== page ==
Posted by: lemonator | October 6, 2008

Whole Wheat Bread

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Lemonator Here.

I’ve been promising everyone a primer on bread baking for a while now… and I finally got around to making some bread this weekend, so here we go!

 

At its most basic form, bread is a mixture of 4 ingredients:  flour, water, yeast and time.  Lots and Lots of time.  And a few other things.  For these loaves you see here:

  • 6 C flour (I used half and half rye and whole wheat)
  • 2 3/4 C water
  • 2 tsp yeast
  • 2 Tbs sugar
  • 6 Tbs gluten
  • .5 tsp ascorbic acid

 

Ascorbic acid, you say?  Yes.  Ascorbic acid.  It will become clear in time.

So, I’m sure you all know about gluten, a la gluten free items.  Some people are allergic to it, but gluten is a protein found in grains that helps the bread form and keep its shape.  Most non-bread flour has had part of the gluten removed, and since I don’t make bread all that often and have a small kitchen, I tend to keep normal flour around and supplement with whole foods gluten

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So… that plus a little sugar and salt finishes up the dry ingredients.  onto the liquids.

First things first.  The yeast.  If you get the active dry yeast, you need to let it re-vitalize itself by putting it in 1/2 a cup of warm water for ~10 minutes.  I bake enough that I have a jar of yeast, but if you’re just starting out, they sell single-use packs of yeast in grocery stores.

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Okay… finally, the ascorbic acid, provided in a nice well labeled Ziploc đŸ™‚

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It almost looks like I stole it from lab, doesn’t it?  A small amount of this helps the yeast to get to its optimal growth conditions.  Too much will kill the yeast though… so use in extreme moderation… unless you like unleavened bread when you expected leavened!

Onto the actual creation process.  The first step is to mix the wet and dry ingredients together… every book I’ve read suggests that you do this by creating a well in your dry ingredients and putting your wet ingredients into that well.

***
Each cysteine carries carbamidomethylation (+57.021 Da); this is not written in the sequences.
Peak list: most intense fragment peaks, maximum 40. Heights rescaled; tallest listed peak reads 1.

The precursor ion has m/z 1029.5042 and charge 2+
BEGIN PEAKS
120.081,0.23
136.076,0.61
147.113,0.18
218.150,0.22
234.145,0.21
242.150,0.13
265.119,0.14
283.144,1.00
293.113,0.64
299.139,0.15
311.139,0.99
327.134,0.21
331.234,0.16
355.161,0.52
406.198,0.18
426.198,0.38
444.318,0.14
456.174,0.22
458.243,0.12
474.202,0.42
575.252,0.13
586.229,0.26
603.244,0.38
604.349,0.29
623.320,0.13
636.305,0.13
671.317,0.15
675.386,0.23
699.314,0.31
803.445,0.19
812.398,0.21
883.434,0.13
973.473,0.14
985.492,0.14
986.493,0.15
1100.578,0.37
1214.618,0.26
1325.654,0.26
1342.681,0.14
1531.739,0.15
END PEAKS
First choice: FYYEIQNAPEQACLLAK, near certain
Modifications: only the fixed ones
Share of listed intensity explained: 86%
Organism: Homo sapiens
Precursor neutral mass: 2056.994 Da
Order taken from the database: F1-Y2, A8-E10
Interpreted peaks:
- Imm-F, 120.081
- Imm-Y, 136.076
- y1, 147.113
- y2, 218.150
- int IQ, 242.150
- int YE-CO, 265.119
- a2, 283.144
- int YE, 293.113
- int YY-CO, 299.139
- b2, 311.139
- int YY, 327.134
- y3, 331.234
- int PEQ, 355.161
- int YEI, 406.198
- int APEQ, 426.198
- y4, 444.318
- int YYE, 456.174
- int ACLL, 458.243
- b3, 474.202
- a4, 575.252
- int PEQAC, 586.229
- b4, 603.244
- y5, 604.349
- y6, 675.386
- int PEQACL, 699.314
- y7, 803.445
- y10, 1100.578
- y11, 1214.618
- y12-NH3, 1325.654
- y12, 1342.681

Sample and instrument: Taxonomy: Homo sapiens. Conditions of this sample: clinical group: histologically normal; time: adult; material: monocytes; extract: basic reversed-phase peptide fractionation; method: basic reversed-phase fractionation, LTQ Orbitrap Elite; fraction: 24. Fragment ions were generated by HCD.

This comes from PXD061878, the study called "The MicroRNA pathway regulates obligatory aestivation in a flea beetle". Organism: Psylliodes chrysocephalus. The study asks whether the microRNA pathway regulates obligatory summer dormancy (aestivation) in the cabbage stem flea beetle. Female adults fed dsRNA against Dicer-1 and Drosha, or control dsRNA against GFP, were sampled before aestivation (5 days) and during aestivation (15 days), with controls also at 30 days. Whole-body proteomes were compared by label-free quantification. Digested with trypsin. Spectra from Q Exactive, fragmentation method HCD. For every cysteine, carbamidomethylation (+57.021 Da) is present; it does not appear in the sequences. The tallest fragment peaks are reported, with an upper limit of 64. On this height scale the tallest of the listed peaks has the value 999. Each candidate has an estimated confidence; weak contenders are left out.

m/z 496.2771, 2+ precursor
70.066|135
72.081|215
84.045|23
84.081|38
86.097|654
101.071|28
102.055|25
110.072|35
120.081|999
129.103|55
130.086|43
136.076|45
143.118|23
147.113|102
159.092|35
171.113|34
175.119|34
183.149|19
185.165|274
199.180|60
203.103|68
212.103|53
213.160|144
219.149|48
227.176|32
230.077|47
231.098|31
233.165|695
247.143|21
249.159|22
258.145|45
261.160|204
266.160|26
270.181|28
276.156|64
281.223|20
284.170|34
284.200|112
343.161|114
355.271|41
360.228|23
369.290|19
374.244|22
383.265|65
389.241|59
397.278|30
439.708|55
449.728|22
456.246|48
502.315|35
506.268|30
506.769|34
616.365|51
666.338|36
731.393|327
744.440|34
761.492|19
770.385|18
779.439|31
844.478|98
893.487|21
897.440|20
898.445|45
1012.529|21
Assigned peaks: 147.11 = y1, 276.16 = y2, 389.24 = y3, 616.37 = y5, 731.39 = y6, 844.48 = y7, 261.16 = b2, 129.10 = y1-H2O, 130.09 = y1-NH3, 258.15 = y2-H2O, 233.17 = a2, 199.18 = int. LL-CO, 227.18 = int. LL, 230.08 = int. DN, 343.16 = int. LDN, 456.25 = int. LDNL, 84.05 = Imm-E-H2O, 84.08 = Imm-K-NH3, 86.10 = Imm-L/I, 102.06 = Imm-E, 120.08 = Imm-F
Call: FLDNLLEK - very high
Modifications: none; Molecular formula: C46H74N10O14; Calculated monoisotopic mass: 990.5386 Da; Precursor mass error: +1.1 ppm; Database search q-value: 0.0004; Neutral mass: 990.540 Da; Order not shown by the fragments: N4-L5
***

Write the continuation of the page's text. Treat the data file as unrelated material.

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If anyone knows the ‘real’ reason why you do this, please let me know!  As far as I can tell, you do it primarily as a good way to check that your ratio of liquids to solids is correct… but I’m sure there’s a better reason.  Ah well.  After mixing it together, you should have a fairly dry dough… still moist to the touch, but not so moist that it sticks to your fingers at every opportunity.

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Something like this… although you can see from my hands and from the open container of flour in the bottom right corner that I needed to do some emergency starch addition to get it to the right consistency.  From here, we knead… a lot.  Most books recommend a full twenty minutes of kneading.  I say… knead till you get really tired, then, as long as its been at least 8-10 minutes… you’ll be fine.  From here, we get into the 4th ingredient:  TIME.

The first rise will take ~2 hours at room temp.  If you can heat up the dough to 80-90 degrees, it’ll finish in 1:15-1:30.  At the end of the two hours, it’ll look something like this:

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Now, we start doing something counterintuitive.  We press all the air out, shape it into a ball again, and let it rise for roughly half the time of the first rise.  It should reach the same size, at which point… we press the air out.

From here, we shape our actual loaves… the recipe above will make 2 loaves of bread, so get a knife and cut the dough in half and form each half into a loaf.  By now the outer layer of the dough will have become nice and elasticity… this is good! So try to maintain as much of that around the outside as you can.  Lightly grease some bread tins and put the loaves in and let them rise for another 30-45 minutes.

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Now, onto the question of why we’re  wasting ~2 hours of our lives having the bread rise when we’d already gotten it to rise this same amount after the first rise.  The answer is flavor and durability.  The gluten takes time to fully develop when it is interacting with the yeast.  After the first rise, the dough is very flimsy… barely touching it will cause it to collapse.  By the end of this final rise, the dough is ready to take a much more significant beating.  Also, the yeast is providing bready flavor to the bread while it rises… so we let it go for a few rounds, letting the yeast fully spread to all the parts of the dough and make the entire loaf full of bubbles and rising well.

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Here they are right before baking.  A hot baking temp will lead to crispy loaves, but you might get charred husks if you a) forget about them or b) have a denser bread (like this one) that needs time to cook the inside.  For these loaves.  I started them at 425 for 10 minutes, then lowered the temp to 325 and let them go for another 35 minutes.  They were absolutely delicious.

I’m often trying out new bread varieties.  Hopefully more breads will come soon!

~Lemonator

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Responses

  1. You’re quite the bread-baker!! Looks great!!

  2. […] Homemade whole wheat bread  (courtesy of the Lemonator) […]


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